Thursday, April 17, 2014

Three stories by Roger Zelazny

I recently acquired a copy of the 2001 ibooks edition of The Doors of His Face, The Lamps of His Mouth, a collection of 1960s stories by Roger Zelazny.  This edition includes stories not in the original 1971 edition, and a cover painting by Lebbeus Woods which I adore.  The pages look a little odd, like the margins are too wide, but this is not distracting.   

Reading "Angel, Dark Angel" in the anthology The Far-Out People on Monday put me in the mind to read more Zelazny short stories, so this week I read the first three pieces in The Doors of His Face, The Lamps of His Mouth.

"The Doors of His Face, The Lamps of His Mouth" (1965)

The title story of the anthology got the cover of the issue of Magazine of Fantasy and Science Fiction in which it appeared, and won a Nebula Award (Best Novelette.)  I read it some years ago, and reread it this week.

It is the 21st century, and there is a sizable colony on Venus; most of the inhabitants are government or industrial research staff.  There are, however, a small number of adventurer types.  Venus's vast oceans are haunted by a colossal fish, a monster 300 feet long, and sports fishermen, for years, have been vying to be the first to catch one.  The plot of the story follows a macho man playboy who is a little down on his luck after a disastrous attempt to catch the monster fish, and a sexy female celebrity come to Venus with a film crew to land the fish for publicity purposes.

You can see in this story why Zelazny had such a successful career.  On the one hand, this is a traditional monster adventure story, and in the straightforward SF tradition Zelazny describes the technology employed to catch the monster.  On the other hand, Zelazny tosses in all kinds of literary references (the Bible and Moby Dick, most obviously), poetic phraseology, and brow-wrinkling literary passages which fill in the back story of the relationship between the two main characters (they had a brief tempestuous marriage back on Earth.)  I recall seeing all these characteristics in Zelazny's novel This Immortal (AKA Call Me Conrad.)  Zelazny does a good job of balancing the action adventure excitement and his literary efforts so that both elements engage the reader.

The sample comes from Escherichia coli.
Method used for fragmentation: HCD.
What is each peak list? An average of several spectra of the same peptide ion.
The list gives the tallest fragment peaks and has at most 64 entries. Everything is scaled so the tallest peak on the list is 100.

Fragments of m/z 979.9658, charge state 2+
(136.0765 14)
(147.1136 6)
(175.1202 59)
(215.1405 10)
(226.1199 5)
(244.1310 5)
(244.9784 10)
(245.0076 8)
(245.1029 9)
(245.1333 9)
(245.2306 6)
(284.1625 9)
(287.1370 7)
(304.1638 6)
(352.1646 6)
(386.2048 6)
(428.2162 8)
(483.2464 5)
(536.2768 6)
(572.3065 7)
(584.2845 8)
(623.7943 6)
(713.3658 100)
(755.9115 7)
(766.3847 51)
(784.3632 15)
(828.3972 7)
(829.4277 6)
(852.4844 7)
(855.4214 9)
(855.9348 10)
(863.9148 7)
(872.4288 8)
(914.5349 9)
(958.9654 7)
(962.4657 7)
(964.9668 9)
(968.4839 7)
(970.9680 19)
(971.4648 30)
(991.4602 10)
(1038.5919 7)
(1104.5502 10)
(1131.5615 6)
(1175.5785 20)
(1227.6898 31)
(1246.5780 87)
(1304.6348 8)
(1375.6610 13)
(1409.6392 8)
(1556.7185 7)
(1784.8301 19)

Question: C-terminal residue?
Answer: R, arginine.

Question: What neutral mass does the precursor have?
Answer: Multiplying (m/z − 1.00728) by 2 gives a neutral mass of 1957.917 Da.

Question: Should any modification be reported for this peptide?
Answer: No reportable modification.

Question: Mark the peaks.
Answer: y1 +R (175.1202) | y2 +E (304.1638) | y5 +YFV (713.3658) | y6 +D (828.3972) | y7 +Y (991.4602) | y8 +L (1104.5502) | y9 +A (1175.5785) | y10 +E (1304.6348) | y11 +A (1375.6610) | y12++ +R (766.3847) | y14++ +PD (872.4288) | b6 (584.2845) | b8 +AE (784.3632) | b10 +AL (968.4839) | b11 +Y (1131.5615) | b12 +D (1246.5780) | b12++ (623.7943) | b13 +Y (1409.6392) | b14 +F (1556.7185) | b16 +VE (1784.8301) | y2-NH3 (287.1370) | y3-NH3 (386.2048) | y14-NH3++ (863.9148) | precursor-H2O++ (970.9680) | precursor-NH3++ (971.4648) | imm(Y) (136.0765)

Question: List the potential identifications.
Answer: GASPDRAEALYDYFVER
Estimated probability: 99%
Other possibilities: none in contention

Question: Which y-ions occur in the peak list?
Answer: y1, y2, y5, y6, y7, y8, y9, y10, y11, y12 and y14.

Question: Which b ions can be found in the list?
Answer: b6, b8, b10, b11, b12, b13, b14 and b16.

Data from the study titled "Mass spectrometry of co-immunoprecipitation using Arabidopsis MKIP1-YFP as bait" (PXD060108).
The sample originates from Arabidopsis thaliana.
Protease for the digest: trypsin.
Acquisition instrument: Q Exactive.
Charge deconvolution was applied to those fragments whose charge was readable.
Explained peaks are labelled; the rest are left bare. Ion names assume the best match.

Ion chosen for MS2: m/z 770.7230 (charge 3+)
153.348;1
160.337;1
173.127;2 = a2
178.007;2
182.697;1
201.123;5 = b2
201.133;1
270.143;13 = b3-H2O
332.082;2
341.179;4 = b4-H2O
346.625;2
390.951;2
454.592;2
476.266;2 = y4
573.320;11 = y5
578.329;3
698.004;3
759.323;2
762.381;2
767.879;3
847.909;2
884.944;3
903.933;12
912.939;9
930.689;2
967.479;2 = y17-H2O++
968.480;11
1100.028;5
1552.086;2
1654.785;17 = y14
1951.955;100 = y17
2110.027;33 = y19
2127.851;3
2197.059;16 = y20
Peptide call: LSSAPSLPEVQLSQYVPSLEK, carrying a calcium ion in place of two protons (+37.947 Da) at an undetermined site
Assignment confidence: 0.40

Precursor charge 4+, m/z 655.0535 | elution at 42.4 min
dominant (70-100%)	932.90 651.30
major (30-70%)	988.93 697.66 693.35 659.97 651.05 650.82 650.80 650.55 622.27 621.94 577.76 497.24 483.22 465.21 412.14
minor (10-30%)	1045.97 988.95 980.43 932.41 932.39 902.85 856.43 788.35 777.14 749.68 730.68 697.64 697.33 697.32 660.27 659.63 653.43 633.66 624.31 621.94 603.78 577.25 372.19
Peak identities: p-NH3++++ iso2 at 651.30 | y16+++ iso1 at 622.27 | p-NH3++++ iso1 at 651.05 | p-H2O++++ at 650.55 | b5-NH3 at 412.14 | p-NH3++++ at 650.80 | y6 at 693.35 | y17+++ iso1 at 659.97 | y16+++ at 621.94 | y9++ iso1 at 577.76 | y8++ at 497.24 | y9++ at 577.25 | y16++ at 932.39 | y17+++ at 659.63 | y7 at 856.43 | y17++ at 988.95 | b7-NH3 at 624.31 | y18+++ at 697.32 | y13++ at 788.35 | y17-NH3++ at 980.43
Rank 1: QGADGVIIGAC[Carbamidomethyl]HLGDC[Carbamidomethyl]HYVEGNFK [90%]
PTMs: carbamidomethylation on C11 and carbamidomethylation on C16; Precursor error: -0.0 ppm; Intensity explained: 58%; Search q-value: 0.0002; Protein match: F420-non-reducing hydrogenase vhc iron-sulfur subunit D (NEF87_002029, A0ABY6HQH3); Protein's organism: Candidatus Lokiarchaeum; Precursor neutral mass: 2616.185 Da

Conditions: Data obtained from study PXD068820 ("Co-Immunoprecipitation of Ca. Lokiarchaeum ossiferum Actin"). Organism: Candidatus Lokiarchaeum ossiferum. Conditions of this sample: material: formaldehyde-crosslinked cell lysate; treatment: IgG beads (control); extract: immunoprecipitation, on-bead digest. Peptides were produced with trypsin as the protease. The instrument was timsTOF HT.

"The Doors of His Face, The Lamps of His Mouth" is a solid piece of work, worthy of its fame.

"The Keys to December" (1966)

"The Keys to December" first appeared in the British periodical New Worlds, which was more or less the flagship magazine of "the new wave."  I don't know if it makes sense to consider this story a "new wave" story; it is actually more straightforward and has fewer puzzlingly oblique "literary" passages than does "The Doors of His Face, The Lamps of His Mouth," but it does seem to be a commentary on various "isms."

In the far future mankind inhabits many planets, many quite different than Earth.  Parents, before the mother gives birth, can decide to have their child altered so that it is suited to live on an unEarthly type of world.  The protagonist of the story was changed to resemble a cat (an ocelot, to be specific), and be suited to live on a very cold planet with a methane atmosphere.  Unfortunately, the planet he was to live on was unexpectedly destroyed by a nova, leaving him, and the thousands of people throughout the galaxy who are also "Coldworld Catforms" without a place to live.  It looks like the Coldworld Catforms are doomed to live out their days in tiny airlocked rooms, or wearing bulky pressure suits.

The protagonist, however, is a forward thinker, and a skilled financier.  He becomes the leader of the Coldworld Catforms (via mail) and via shrewd investments grows their collective resources, and sets them on an epic adventure.  The cat people purchase a planet, and the machinery to terraform it so it will have a temperature and atmosphere to their liking.  The terraforming process will take thousands of years, so most of the cat people most of the time will be in a state of suspended animation, waking up every 250 years to serve tours of duty of three months, to maintain the terraforming machinery and monitor changes to the planet.